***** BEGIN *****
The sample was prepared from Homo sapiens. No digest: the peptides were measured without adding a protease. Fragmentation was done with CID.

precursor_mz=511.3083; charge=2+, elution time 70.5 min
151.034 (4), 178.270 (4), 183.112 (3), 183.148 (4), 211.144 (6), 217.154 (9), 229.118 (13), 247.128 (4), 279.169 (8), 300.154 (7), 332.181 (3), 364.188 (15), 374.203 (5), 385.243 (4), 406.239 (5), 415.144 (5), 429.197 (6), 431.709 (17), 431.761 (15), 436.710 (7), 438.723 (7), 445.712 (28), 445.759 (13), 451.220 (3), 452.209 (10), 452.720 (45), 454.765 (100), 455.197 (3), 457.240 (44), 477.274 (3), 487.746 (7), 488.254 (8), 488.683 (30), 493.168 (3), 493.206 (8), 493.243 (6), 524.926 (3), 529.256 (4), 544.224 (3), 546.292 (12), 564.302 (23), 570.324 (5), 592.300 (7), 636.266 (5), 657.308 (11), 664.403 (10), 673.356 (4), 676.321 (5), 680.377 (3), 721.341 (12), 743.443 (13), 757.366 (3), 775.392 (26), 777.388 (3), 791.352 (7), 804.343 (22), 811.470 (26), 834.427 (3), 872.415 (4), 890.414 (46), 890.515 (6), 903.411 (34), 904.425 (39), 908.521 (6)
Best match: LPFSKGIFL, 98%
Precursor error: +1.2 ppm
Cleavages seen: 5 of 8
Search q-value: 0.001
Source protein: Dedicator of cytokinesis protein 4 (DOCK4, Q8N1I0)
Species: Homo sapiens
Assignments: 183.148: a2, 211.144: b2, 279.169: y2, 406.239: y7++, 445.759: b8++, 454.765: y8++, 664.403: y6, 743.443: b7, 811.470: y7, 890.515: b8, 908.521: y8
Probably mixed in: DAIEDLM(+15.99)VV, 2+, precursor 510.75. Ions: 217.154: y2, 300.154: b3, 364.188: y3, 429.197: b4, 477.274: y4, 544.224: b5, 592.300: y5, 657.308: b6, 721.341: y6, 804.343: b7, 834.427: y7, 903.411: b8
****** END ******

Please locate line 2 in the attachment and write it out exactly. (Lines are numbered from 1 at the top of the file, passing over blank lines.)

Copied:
precursor_mz=511.3083; charge=2+, elution time 70.5 min